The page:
System calls perform system-level operations, such as communicating with hardware devices and reading and writing files. By making system calls, developers can use pre-written functions supported by the operating system (OS) instead of writing them from scratch. This simplifies development, improves app stability, and makes apps more "portable" between different versions of an OS.
How System Calls Work
Applications run within an area of memory called user space. A system call accesses the operating system kernel, which runs in kernel space. When an application makes a system call, it must first request permission from the kernel. This may be done with an interrupt request, which pauses the current process and transfers control to the kernel.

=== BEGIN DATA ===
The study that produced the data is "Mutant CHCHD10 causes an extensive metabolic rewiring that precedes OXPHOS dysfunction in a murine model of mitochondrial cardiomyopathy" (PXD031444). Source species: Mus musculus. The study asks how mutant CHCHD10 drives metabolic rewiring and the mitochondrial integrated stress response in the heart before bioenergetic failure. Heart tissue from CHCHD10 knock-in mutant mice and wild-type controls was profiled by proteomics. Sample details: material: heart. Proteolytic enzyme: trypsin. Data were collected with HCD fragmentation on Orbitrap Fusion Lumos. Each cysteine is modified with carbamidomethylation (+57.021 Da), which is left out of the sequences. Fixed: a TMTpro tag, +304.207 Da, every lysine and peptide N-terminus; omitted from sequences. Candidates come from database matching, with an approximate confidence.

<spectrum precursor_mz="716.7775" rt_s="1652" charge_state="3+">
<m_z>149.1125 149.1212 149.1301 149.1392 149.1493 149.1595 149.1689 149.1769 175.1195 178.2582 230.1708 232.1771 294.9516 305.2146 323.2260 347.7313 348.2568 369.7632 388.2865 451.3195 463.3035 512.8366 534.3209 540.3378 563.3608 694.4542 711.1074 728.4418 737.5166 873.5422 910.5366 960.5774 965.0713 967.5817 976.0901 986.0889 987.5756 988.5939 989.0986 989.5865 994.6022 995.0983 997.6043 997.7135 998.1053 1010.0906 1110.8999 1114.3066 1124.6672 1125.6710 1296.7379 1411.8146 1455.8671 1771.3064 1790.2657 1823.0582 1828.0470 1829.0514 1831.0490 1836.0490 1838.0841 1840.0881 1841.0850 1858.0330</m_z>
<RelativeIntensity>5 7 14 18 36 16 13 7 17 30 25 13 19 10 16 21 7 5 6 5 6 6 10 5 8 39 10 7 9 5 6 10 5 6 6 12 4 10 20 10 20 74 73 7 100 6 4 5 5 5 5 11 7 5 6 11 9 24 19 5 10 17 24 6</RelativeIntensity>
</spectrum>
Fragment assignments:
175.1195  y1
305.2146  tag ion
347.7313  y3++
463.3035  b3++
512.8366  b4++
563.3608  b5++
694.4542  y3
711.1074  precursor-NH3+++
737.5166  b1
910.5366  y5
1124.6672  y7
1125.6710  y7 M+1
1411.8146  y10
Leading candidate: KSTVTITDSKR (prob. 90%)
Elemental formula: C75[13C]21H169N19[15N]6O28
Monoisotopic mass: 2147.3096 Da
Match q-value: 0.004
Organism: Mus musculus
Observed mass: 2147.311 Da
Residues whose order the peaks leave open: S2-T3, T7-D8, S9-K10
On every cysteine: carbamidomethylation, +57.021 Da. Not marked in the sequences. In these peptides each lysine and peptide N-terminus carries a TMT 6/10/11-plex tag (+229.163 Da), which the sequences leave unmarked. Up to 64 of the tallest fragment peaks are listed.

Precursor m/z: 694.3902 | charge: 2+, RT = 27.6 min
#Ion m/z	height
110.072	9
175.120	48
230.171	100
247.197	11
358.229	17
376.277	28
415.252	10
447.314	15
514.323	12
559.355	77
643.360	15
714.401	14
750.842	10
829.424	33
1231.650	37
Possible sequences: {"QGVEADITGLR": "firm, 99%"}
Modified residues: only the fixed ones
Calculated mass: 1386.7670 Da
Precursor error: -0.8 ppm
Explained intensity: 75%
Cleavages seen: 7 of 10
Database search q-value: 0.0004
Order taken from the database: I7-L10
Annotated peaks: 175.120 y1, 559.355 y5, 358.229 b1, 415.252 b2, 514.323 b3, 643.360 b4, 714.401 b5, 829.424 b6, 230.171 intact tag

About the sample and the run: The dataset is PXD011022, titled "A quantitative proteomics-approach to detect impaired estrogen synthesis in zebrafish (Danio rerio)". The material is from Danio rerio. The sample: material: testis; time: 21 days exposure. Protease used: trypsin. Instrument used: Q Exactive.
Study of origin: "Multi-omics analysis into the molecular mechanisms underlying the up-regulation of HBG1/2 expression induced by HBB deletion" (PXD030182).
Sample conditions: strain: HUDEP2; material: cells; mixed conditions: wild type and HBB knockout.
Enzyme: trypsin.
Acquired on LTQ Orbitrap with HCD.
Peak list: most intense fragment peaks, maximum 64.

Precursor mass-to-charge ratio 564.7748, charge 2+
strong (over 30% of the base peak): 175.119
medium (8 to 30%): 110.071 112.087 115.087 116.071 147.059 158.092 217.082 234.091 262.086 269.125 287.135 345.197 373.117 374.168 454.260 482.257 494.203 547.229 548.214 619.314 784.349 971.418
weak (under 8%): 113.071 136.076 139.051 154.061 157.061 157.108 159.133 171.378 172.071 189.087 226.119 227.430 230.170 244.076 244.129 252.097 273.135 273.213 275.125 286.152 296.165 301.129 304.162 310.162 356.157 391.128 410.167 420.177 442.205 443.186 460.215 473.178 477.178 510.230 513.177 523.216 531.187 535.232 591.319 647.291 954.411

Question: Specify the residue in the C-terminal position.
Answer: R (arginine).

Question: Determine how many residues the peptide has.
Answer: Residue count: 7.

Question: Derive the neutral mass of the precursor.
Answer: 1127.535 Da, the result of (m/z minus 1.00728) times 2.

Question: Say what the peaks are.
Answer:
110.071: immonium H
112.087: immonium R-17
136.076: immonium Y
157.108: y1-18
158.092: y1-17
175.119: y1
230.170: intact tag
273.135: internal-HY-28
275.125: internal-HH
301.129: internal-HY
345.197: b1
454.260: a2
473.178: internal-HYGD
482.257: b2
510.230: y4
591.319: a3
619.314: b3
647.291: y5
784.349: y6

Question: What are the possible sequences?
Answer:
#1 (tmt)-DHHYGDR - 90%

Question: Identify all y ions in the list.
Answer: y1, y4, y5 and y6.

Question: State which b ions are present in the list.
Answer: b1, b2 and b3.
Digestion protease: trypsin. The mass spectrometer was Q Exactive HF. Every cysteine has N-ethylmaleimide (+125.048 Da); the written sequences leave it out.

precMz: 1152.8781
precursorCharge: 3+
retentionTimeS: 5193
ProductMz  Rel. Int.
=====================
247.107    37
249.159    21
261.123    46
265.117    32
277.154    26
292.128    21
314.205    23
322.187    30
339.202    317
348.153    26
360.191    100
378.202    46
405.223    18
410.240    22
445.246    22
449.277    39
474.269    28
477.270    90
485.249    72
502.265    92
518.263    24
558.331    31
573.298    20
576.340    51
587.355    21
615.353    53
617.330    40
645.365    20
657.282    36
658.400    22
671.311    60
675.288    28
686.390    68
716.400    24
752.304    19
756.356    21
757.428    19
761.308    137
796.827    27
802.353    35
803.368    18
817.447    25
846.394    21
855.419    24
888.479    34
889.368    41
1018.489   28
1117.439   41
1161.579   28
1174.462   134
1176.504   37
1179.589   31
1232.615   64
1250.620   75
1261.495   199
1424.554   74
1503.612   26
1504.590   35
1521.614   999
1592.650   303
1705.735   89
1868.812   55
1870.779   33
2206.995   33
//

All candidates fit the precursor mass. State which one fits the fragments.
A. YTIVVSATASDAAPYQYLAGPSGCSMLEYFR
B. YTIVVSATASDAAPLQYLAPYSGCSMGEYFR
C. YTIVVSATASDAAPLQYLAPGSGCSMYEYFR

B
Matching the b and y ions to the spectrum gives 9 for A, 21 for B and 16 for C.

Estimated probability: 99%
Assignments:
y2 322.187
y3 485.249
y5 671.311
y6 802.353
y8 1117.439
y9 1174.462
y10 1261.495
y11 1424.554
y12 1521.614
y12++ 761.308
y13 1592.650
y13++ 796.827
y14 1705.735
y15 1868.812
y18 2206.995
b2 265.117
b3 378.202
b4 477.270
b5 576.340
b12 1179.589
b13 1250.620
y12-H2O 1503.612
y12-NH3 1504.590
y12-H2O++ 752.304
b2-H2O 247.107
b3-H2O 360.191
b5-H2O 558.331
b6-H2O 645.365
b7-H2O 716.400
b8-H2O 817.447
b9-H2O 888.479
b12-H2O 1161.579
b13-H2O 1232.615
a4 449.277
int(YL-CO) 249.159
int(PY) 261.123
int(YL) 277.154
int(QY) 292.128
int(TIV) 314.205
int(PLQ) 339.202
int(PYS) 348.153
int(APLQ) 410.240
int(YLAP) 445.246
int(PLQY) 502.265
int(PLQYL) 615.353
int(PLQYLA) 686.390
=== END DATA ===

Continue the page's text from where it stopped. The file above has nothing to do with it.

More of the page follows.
If the request is allowed, the kernel processes the request, such as creating or deleting a file. When the operation is complete, the kernel passes the output back to the application, which transfers data from the kernel space to the user space in memory. The application receives the output from the kernel as input. In the source code of a program, this may be a parameter value or a return value within a function. Once the input is received, the application resumes the process.
A basic system call, such as getting the system date and time, may take a few nanoseconds. A more advanced system call, such as establishing communication with a network device may require a few seconds. In order to prevent bottlenecks, most operating systems initiate a separate kernel thread for each system call. Modern operating systems are multithreaded, meaning they can process multiple system calls at one time.